Andrew Vickers stone sculptures are amazing, also the twinkling colours of the multi-faceted figure as seen in 'The Starman of Storrs Wood' (video on Facebook). 'Naked' (also a video on Facebook) gives an insight into Andrew himself, whereas watching his video 'Stoneface Creative from the Darkness' also gives an insight to his embrace of technology. Visiting his website you can watch more videos to gain a feeling of his passion that drives him in creating his inspired sculptures. You can even take virtual walks in his 10-acre wood and see his canvases as well as his sculptures. It is a website where you could spend all day investigating its facets, but don't let that distract from appreciating the skill and design of his creative pieces of art. That leaves me to wonder where all those walls are that he built and a challenge like tracking down postboxes on Dartmoor.
Tony Evans's copper and bronze sculptures catch the very essence of movement which brings them to life. He even manages to colour his pieces to give yet another dimension and depth and form. You need to visit his website to see more pictures in gallery view to appreciate the life he brings to the creatures he sculpts.
Do not be deceived by the idea that James Heppenstall just puts together scrap metal to make objects. He is highly skilled in working with steel and his gallery is well worth viewing. His Phoenix made of garden tools particularly caught my eye as well as his birds and Full Lion.
Martin Norman sculpts in clay and Plasticine before moulding and casting in resins. On first looking at the trail I thought what an unusual and lovely idea to have a floral gravestone. I only realised my error later when watching his series of videos that it was a water feature. I particularly appreciated his choice of objects that his birds stood on; from The Early Bird Catches a Bookworm to those on the lookout on a telescope on a tripod.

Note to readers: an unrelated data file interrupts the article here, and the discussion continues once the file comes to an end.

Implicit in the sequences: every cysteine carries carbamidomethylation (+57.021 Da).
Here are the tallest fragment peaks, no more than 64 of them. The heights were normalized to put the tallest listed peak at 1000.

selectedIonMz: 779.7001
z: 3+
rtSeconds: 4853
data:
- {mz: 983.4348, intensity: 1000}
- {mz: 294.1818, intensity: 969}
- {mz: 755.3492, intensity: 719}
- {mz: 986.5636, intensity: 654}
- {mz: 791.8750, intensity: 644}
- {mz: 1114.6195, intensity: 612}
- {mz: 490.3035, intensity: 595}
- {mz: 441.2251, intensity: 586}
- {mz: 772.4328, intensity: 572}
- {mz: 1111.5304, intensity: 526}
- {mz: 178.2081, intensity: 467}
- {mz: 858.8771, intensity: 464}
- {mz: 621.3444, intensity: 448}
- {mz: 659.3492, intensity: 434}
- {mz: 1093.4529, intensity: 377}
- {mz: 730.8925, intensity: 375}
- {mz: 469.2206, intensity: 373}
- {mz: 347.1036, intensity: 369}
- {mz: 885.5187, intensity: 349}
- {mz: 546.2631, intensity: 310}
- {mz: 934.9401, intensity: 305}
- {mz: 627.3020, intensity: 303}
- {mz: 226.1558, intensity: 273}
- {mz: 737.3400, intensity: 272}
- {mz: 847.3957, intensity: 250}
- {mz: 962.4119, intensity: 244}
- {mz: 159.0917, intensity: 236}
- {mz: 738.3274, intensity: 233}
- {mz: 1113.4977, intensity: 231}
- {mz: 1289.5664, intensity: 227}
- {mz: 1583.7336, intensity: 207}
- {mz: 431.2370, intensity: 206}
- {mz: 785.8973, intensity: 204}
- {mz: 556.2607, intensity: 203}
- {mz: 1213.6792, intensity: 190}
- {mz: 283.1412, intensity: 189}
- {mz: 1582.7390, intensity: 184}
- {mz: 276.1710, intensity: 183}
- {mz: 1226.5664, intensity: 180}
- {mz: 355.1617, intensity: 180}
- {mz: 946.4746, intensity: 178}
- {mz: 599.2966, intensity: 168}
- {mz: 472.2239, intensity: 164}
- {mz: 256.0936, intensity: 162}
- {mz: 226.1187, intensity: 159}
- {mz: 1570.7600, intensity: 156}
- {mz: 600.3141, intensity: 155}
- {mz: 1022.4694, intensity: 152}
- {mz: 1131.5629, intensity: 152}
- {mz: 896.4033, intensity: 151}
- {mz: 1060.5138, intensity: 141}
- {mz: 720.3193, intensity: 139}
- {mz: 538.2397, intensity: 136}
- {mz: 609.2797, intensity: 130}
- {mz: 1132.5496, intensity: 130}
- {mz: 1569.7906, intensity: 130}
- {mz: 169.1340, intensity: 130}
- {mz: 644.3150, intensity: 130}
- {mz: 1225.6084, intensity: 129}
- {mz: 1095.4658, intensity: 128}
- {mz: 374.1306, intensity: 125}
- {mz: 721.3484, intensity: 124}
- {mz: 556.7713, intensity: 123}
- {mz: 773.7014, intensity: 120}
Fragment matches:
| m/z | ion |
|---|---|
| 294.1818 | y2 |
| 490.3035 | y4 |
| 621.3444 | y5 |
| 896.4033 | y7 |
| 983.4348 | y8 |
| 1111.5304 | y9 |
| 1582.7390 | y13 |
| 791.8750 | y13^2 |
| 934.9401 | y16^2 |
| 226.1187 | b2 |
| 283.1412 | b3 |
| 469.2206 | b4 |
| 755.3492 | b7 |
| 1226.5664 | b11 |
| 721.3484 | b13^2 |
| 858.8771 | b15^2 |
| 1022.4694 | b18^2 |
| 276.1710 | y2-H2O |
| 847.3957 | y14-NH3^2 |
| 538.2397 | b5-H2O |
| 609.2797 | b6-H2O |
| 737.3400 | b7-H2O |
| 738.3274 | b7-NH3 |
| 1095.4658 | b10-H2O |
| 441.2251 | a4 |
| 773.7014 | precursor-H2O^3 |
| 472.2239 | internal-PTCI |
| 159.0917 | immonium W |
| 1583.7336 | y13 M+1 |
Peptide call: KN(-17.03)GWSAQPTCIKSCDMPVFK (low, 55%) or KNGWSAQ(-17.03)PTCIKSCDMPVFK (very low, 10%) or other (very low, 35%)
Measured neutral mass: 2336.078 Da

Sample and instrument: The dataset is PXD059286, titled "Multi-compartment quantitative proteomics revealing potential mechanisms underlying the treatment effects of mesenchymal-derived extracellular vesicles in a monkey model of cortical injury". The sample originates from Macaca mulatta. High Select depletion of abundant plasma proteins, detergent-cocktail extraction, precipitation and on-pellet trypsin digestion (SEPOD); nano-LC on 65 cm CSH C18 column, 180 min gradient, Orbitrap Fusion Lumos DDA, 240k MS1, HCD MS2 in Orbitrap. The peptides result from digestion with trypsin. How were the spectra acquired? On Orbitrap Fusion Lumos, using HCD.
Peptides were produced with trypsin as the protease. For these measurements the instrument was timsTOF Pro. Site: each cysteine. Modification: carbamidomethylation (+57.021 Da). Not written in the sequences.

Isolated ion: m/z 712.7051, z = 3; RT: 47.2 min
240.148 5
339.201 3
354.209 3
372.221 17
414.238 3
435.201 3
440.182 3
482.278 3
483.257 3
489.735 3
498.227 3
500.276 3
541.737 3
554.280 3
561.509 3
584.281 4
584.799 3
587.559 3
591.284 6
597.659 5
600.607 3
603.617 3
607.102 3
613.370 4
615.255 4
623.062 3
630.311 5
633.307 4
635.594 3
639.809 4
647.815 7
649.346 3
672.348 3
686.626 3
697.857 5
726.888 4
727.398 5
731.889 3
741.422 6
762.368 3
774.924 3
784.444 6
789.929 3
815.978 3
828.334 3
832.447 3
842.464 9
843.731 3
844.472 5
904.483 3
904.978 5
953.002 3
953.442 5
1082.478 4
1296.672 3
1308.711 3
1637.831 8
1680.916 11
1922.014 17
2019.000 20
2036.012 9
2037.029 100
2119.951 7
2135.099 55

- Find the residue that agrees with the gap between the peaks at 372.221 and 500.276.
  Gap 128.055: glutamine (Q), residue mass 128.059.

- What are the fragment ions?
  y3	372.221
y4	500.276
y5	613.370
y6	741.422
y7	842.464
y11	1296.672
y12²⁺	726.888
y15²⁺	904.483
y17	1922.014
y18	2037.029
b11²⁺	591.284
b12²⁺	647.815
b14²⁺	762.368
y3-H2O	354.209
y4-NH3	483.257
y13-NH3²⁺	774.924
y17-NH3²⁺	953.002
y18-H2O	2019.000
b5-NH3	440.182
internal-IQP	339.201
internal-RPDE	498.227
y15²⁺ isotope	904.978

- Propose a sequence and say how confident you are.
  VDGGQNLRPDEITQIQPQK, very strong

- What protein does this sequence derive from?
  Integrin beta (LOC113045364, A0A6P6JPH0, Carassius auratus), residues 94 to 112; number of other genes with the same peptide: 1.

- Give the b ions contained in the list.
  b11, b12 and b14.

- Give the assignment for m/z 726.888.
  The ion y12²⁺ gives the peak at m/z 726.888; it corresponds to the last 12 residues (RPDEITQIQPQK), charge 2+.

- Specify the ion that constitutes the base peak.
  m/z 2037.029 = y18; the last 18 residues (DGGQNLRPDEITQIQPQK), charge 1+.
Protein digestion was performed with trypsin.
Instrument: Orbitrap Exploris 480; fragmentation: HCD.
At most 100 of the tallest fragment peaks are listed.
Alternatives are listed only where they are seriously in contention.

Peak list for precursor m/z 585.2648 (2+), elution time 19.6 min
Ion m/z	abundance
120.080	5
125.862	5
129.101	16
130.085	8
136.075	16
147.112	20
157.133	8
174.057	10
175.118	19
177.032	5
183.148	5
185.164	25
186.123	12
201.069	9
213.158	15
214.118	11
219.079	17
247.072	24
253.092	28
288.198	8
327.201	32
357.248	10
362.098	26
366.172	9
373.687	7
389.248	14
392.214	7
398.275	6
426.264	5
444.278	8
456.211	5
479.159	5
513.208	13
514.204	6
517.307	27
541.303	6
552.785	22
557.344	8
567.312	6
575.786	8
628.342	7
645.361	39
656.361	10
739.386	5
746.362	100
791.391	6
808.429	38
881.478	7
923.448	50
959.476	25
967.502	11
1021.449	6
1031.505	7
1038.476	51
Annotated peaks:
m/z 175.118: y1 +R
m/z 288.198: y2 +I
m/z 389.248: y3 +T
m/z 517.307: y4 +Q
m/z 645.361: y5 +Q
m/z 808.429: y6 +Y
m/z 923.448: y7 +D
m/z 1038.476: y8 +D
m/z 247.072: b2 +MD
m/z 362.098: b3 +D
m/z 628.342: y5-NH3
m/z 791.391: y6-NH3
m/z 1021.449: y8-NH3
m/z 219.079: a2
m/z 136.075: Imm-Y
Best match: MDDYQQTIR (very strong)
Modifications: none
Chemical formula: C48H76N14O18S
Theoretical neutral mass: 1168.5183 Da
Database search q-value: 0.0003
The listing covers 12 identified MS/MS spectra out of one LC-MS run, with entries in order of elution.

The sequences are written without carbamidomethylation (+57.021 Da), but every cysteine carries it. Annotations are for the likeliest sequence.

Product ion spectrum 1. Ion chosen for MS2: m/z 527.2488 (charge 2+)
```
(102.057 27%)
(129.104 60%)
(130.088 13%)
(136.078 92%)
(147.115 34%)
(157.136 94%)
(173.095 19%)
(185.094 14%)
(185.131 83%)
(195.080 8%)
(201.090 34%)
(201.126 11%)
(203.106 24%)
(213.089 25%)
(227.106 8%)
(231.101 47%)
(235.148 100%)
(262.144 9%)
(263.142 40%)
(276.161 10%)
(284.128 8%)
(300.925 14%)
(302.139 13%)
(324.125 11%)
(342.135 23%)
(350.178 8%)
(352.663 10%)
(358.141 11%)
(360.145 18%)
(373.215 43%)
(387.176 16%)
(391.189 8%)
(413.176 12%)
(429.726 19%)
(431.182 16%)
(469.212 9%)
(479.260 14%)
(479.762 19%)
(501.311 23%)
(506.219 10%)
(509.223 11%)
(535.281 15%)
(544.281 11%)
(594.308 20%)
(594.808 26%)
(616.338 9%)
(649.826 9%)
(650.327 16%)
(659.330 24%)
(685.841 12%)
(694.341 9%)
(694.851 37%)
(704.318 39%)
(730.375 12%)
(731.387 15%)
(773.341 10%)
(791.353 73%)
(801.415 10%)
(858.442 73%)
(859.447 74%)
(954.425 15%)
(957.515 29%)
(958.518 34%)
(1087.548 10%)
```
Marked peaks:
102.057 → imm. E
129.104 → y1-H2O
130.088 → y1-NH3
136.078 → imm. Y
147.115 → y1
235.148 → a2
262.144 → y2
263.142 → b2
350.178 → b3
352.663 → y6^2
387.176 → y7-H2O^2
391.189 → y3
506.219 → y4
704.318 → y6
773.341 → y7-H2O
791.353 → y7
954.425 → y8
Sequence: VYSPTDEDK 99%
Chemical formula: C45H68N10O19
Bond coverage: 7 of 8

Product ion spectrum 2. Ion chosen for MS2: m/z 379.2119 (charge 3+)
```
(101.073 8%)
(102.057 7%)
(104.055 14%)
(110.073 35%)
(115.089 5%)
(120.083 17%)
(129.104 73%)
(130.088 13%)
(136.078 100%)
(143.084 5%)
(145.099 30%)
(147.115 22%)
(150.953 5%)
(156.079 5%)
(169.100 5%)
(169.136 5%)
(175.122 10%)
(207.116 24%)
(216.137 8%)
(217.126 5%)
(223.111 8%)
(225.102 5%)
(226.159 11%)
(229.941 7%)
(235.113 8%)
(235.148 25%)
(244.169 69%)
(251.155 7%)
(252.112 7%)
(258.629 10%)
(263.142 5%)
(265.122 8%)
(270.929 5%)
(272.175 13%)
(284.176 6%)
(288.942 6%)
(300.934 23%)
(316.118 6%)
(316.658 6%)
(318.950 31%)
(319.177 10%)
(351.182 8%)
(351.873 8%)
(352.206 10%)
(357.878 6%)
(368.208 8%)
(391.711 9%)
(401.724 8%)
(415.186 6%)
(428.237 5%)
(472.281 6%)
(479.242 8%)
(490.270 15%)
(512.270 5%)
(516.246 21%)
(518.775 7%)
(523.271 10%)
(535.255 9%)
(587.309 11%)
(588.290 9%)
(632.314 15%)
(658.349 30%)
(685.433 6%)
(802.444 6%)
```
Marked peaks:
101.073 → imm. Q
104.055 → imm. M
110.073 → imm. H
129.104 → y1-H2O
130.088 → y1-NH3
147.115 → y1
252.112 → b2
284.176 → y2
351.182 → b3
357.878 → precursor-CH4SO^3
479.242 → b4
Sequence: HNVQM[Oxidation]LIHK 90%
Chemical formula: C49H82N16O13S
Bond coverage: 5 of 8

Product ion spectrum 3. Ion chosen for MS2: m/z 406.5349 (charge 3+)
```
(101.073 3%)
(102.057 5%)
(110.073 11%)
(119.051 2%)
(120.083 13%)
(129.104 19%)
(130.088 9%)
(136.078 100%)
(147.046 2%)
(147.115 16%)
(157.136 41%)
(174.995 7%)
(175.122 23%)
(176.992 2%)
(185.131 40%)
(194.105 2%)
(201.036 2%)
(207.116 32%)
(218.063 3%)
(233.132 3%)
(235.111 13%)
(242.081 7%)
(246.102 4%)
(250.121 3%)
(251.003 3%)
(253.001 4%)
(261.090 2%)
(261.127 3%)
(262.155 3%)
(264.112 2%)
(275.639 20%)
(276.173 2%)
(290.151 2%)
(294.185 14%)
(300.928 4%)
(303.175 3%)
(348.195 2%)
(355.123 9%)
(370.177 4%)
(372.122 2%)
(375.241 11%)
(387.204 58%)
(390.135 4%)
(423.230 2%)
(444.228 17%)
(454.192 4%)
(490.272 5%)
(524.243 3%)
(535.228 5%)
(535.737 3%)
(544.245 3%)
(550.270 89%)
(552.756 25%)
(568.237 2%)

Mick Kirkby-Geddes is another sculptor in metal with so much creativity. His figurines are so full of quirky humour that I had to smile and looking at them gave me great pleasure.
And of course, if you happen to be taking exercise in Buxton, remember to walk past Andrea Lewis's Floella Flap-a-lot in Spring Gardens.
I have to confess that this was my first visit to Louise’s studio and gallery, but I wish I had come sooner. I walked up the stairs, not really knowing what to expect from this exhibition but was not disappointed by the high quality and well thought through work by both artists and also had the opportunity to discuss the artworks at length with Louise.
Louise and Jennifer both completed their BA in Fine art at MMU’s Manchester School of Art this year. In a time when many students have had to put their work online, it was so refreshing to be able to see their final year projects in person. Both artists' work is intimate and creates a highly embodied moment of viewing.
As the title suggests, time is a central theme to the exhibition. Jennifer’s photographic prints explore the desire to feel a sense of completeness and the blurring of reality, imagination and memory that can often be felt when exploring archival material. Her work focuses on repeated gestures, ones that crop up again and again over time. By cropping these elements and printing from them in the dark room, she subverts the images and gives them a contemporary importance. With the image Déjà Vu I was struck by the way the two repeated images connect, feeding back from one to the other creating the looping and repetition that Jennifer speaks about in her artist statement.